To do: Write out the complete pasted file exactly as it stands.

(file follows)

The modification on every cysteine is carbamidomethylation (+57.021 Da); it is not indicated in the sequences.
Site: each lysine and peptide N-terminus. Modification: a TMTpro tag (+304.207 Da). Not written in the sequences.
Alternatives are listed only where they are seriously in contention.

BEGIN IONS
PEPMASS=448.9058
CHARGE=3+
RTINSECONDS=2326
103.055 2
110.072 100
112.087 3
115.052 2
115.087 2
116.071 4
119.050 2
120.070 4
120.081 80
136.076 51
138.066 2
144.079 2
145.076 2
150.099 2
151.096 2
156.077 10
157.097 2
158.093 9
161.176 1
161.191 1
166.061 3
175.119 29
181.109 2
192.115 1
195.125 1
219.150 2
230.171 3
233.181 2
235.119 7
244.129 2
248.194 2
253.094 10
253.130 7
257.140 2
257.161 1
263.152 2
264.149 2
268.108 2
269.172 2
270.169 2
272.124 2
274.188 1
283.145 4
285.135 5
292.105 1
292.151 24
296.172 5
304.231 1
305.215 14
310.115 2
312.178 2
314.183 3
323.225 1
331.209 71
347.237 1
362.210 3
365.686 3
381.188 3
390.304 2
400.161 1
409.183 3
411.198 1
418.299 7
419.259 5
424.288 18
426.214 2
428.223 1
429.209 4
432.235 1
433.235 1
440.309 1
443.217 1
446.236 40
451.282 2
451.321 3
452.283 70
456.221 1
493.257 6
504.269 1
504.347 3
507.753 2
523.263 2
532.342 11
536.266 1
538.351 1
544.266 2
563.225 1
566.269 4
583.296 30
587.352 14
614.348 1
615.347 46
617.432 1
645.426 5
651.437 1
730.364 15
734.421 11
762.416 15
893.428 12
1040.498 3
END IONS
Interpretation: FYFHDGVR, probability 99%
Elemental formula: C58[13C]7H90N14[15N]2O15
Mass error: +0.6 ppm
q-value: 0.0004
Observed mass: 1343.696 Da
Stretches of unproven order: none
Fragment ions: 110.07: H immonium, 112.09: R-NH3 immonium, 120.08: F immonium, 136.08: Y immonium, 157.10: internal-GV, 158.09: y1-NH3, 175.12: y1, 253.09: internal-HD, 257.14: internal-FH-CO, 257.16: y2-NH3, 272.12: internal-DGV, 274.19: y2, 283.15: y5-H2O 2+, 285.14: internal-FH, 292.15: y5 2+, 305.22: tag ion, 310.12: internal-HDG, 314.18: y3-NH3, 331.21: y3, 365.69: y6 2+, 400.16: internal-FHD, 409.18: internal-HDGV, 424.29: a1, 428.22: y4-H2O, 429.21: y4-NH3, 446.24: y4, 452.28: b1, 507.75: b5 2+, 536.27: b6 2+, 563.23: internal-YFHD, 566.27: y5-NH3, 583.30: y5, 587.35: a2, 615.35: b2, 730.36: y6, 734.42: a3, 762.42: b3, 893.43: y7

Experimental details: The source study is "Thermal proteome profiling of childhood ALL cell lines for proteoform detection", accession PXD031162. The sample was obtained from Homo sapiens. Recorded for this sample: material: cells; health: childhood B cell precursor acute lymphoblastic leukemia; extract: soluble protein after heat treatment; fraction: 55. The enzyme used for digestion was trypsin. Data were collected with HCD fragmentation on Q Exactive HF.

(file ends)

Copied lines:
The modification on every cysteine is carbamidomethylation (+57.021 Da); it is not indicated in the sequences.
Site: each lysine and peptide N-terminus. Modification: a TMTpro tag (+304.207 Da). Not written in the sequences.
Alternatives are listed only where they are seriously in contention.

BEGIN IONS
PEPMASS=448.9058
CHARGE=3+
RTINSECONDS=2326
103.055 2
110.072 100
112.087 3
115.052 2
115.087 2
116.071 4
119.050 2
120.070 4
120.081 80
136.076 51
138.066 2
144.079 2
145.076 2
150.099 2
151.096 2
156.077 10
157.097 2
158.093 9
161.176 1
161.191 1
166.061 3
175.119 29
181.109 2
192.115 1
195.125 1
219.150 2
230.171 3
233.181 2
235.119 7
244.129 2
248.194 2
253.094 10
253.130 7
257.140 2
257.161 1
263.152 2
264.149 2
268.108 2
269.172 2
270.169 2
272.124 2
274.188 1
283.145 4
285.135 5
292.105 1
292.151 24
296.172 5
304.231 1
305.215 14
310.115 2
312.178 2
314.183 3
323.225 1
331.209 71
347.237 1
362.210 3
365.686 3
381.188 3
390.304 2
400.161 1
409.183 3
411.198 1
418.299 7
419.259 5
424.288 18
426.214 2
428.223 1
429.209 4
432.235 1
433.235 1
440.309 1
443.217 1
446.236 40
451.282 2
451.321 3
452.283 70
456.221 1
493.257 6
504.269 1
504.347 3
507.753 2
523.263 2
532.342 11
536.266 1
538.351 1
544.266 2
563.225 1
566.269 4
583.296 30
587.352 14
614.348 1
615.347 46
617.432 1
645.426 5
651.437 1
730.364 15
734.421 11
762.416 15
893.428 12
1040.498 3
END IONS
Interpretation: FYFHDGVR, probability 99%
Elemental formula: C58[13C]7H90N14[15N]2O15
Mass error: +0.6 ppm
q-value: 0.0004
Observed mass: 1343.696 Da
Stretches of unproven order: none
Fragment ions: 110.07: H immonium, 112.09: R-NH3 immonium, 120.08: F immonium, 136.08: Y immonium, 157.10: internal-GV, 158.09: y1-NH3, 175.12: y1, 253.09: internal-HD, 257.14: internal-FH-CO, 257.16: y2-NH3, 272.12: internal-DGV, 274.19: y2, 283.15: y5-H2O 2+, 285.14: internal-FH, 292.15: y5 2+, 305.22: tag ion, 310.12: internal-HDG, 314.18: y3-NH3, 331.21: y3, 365.69: y6 2+, 400.16: internal-FHD, 409.18: internal-HDGV, 424.29: a1, 428.22: y4-H2O, 429.21: y4-NH3, 446.24: y4, 452.28: b1, 507.75: b5 2+, 536.27: b6 2+, 563.23: internal-YFHD, 566.27: y5-NH3, 583.30: y5, 587.35: a2, 615.35: b2, 730.36: y6, 734.42: a3, 762.42: b3, 893.43: y7

Experimental details: The source study is "Thermal proteome profiling of childhood ALL cell lines for proteoform detection", accession PXD031162. The sample was obtained from Homo sapiens. Recorded for this sample: material: cells; health: childhood B cell precursor acute lymphoblastic leukemia; extract: soluble protein after heat treatment; fraction: 55. The enzyme used for digestion was trypsin. Data were collected with HCD fragmentation on Q Exactive HF.